WorldCat Identities

United States Department of Energy Chicago Operations Office

Works: 7,853 works in 8,771 publications in 1 language and 32,494 library holdings
Genres: Directories 
Roles: Researcher, Sponsor, Recipient
Publication Timeline
Most widely held works by United States
Solar radiation data forecast and interpolation analysis by John Woo( Book )

4 editions published in 1979 in English and held by 72 WorldCat member libraries worldwide

Final technical report for heat pipe central solar receiver by Walter B Bienert( Book )

in English and held by 67 WorldCat member libraries worldwide

The passive and hybrid solar energy program( Book )

2 editions published in 1980 in English and held by 38 WorldCat member libraries worldwide

Optimization of film synthesized rare earth transition metal permanent magnet systems( )

4 editions published between 1990 and 1992 in English and held by 0 WorldCat member libraries worldwide

This report reviews work on the optimization of film synthesized rare earth transition metal permanent magnet systems. Topics include: high coercivity in Sm-Fe-Ti-V, Sm-Fe-V, and two element systems; ThMn₁₂ type pseudobinary SmFe{sub 12 - X}T{sub X}; and sputter process control for the synthesis of precisely textured RE-TM magnetic films. (JL)
Final report [The 15th Workshop on Electromagnetic Induction in the Earth, held 8( )

12 editions published between 1998 and 2006 in English and held by 0 WorldCat member libraries worldwide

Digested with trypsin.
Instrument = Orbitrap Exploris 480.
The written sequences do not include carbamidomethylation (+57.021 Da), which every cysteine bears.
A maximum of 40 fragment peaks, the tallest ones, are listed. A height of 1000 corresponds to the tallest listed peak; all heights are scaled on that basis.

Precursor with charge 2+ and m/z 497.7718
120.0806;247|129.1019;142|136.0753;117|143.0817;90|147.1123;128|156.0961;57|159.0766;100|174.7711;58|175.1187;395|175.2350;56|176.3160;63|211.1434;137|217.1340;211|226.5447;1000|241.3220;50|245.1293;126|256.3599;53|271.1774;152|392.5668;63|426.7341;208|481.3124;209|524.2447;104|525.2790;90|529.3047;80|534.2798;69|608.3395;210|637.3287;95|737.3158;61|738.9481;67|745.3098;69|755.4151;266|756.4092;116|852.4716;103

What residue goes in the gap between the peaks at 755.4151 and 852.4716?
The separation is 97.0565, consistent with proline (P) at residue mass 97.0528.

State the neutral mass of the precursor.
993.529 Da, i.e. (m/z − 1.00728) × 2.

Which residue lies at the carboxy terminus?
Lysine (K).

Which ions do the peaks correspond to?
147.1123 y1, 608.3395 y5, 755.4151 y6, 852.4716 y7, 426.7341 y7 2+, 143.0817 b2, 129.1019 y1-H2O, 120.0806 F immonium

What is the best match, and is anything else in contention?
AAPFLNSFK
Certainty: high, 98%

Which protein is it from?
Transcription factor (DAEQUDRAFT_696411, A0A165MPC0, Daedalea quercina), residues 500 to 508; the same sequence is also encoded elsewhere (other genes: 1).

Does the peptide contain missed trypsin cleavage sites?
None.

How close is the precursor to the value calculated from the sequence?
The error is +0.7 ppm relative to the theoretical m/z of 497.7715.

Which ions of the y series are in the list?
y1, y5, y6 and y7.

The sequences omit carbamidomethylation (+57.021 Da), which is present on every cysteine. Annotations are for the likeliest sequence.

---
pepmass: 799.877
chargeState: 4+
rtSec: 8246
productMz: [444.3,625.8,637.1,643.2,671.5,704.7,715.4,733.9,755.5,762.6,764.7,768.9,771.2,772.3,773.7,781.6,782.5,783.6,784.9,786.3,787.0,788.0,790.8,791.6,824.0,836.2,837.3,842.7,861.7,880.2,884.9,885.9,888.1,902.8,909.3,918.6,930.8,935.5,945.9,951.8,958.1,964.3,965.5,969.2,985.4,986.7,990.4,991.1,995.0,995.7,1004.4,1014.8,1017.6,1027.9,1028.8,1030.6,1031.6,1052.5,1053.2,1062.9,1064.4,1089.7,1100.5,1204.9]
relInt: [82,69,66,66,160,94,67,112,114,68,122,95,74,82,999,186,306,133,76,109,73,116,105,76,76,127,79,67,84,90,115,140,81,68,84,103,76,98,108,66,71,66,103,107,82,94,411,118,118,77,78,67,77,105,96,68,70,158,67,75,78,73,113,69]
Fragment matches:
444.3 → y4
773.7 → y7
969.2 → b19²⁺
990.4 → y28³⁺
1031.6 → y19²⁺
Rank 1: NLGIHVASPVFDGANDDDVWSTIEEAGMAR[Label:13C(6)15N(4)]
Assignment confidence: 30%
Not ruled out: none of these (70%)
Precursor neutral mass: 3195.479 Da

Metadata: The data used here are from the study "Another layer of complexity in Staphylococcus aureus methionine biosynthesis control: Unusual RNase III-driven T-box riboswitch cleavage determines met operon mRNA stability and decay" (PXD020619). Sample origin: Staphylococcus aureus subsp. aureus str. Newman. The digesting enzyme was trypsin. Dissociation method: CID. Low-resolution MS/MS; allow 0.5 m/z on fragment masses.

Final report for program on the study of structure and properties of epitaxial oxide films. The defect structure of epitaxial oxide thin films was investigated. Both binary and complex oxides were studied. Epitaxial oxides were synthesized by organometallic chemical vapor deposition (OMCVD). This technique has been found to be highly versatile for the synthesis of a wide range of epitaxial oxide including dielectrics, ferroelectrics and high T{sub c} superconductors. Systems investigated include the binary oxides ZnO and TiO₂ and ferroelectric oxides BaTiO₃, BaSrTiO₃ and KNbO₃. Techniques used to evaluate the defect structure included deep level transient spectroscopy (DLTS), photocapacitance spectroscopy, and photoluminescence (PL) spectroscopy. High purity, stoichiometric oxide films were deposited and their defect structure evaluated. Epitaxial ZnO was deposited at temperatures as low as 250 C. PL indicated only near band edge ultraviolet emission showing that both extrinsic and intrinsic point defects could be significantly lowered in OMCVD derived thin films compared to that of the bulk. This presumably was a result of low deposition temperatures and high purity starting materials. Ferroelectric oxides epitaxial thin films of BaTiO₃ and the solid solution BaSrTiO₃ were synthesized and the defect structure determined. Photocapacitance spectroscopy was developed to quantify electrically active defects in the oxides. Defects with concentrations as low as 10¹⁴ cm⁻³ were observed and their properties determined. A new model was developed for the electronic transport properties of intrinsic and extrinsic BaTiO₃. A transport model was proposed whereby conduction in La doped films occurs via hopping in localized states within a pseudogap formed between a lower Hubbard band and the conduction band edge. The influence of the size effect on the ferroelectric phase transition in the thin films was investigated. The Curie temperature shifted more than 100 C as a result of strain stabilization of the low symmetry phase. The dielectric properties of BaTiO₃ showed a strong thickness dependence for films ranging from 15 to 320 nm. The dynamic dielectric and non-linear optical relaxation response of the ferroelectric thin films was studied over nine orders of magnitude in time from 1 nsec to 1 sec. A power law dependence of the relaxation response on time was observed and a model developed. The dynamic response was analyzed in terms of relaxation of ferroelectric domains with a continuous size distribution. Domain size ranged from nanometers to microns. This continuous size distribution also leads to a diffuse phase transition as observed for the thin films